RENEE MONTAGNE, HOST:
Let's take a look now at a set of genes we all have inside us. They're called clock genes, and they keep our bodies on 24-hour cycles of energy and sleep. As NPR's Rae Ellen Bichell reports, a new study says these genes change their rhythm as we get older.
RAE ELLEN BICHELL, BYLINE: Ever notice the cat naps older relatives take in the middle of the day or that grandparents tend to be early risers? Colleen McClung did. She's a neuroscientist at the University of Pittsburgh School of Medicine. And she wanted to know what was going on in the brain that changes people's daily rhythms as they age.
COLLEEN MCCLUNG: When you think about the early bird dinner specials, you know, it sort of fits in with their natural shift in circadian rhythms.
BICHELL: McClung studies a set of genes everybody has that function as the body's clock.
MCCLUNG: There is a core set of genes that has been described in every animal, every plant all the way down from fungus to humans.
BICHELL: And they're the master controllers of a bunch of other genes that control everything from metabolism to sleep. They do it on a 24-hour cycle. When you woke up this morning, they told a gland in your brain to give a jolt of the stress hormone cortisol to wake up. Tonight, they'll tell a gland to spit out melatonin, a hormone that makes you sleepy.
MCCLUNG: You can think of them as sort of the conductor of an orchestra. So they're really the ones that lead the rhythm and make sure that all the other genes keep in time.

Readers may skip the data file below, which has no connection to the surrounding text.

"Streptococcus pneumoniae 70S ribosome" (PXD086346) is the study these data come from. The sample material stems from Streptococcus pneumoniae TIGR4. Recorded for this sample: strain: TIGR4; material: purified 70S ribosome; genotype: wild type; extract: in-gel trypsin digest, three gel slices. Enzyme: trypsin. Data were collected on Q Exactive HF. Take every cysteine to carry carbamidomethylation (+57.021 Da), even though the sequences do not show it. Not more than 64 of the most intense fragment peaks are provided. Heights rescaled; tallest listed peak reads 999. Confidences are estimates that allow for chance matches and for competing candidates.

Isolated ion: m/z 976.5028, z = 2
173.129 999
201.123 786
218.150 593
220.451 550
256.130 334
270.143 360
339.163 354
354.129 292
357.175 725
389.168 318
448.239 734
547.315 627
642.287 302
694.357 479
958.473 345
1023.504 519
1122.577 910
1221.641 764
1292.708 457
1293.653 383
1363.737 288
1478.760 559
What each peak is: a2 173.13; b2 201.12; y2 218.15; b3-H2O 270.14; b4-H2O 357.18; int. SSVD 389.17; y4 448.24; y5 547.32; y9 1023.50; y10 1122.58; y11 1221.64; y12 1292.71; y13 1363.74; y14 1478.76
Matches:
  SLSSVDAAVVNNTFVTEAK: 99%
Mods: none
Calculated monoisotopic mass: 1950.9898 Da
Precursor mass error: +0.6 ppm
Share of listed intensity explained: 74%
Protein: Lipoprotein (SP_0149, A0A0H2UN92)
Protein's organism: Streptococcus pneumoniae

BICHELL: She says it's been known for a long time that people who are older have disruptions in these rhythms. Their orchestras seem to go off beat. But it isn't known why. So McClung and her colleagues looked at what genes were being expressed in the brains of about 150 people, some young, some old, immediately after death. And they found that as they get older, these core clock genes lose rhythm. That they expected.
MCCLUNG: But what was really surprising to us was that along with this loss of rhythmicity, we found a gain in rhythmicity of a different set of genes.
BICHELL: Those genes might be working like a backup clock, one that starts ticking when the main one becomes less reliable. If that's the case, it could be contributing to diseases that tend to set in later in life, a lot of which involve changes in the sleep cycle.
MCCLUNG: And we're particularly interested in a condition called sundowning, where people become agitated and irritable and anxious only in the evening. And this is usually in older people that have dementia.
BICHELL: McClung thinks their backup clock genes might not be kicking in right. To find out, she and her colleagues will first have to figure out what exactly those genes do. For that, they'll need more brains, mouse brains this time. Rae Ellen Bichell, NPR News.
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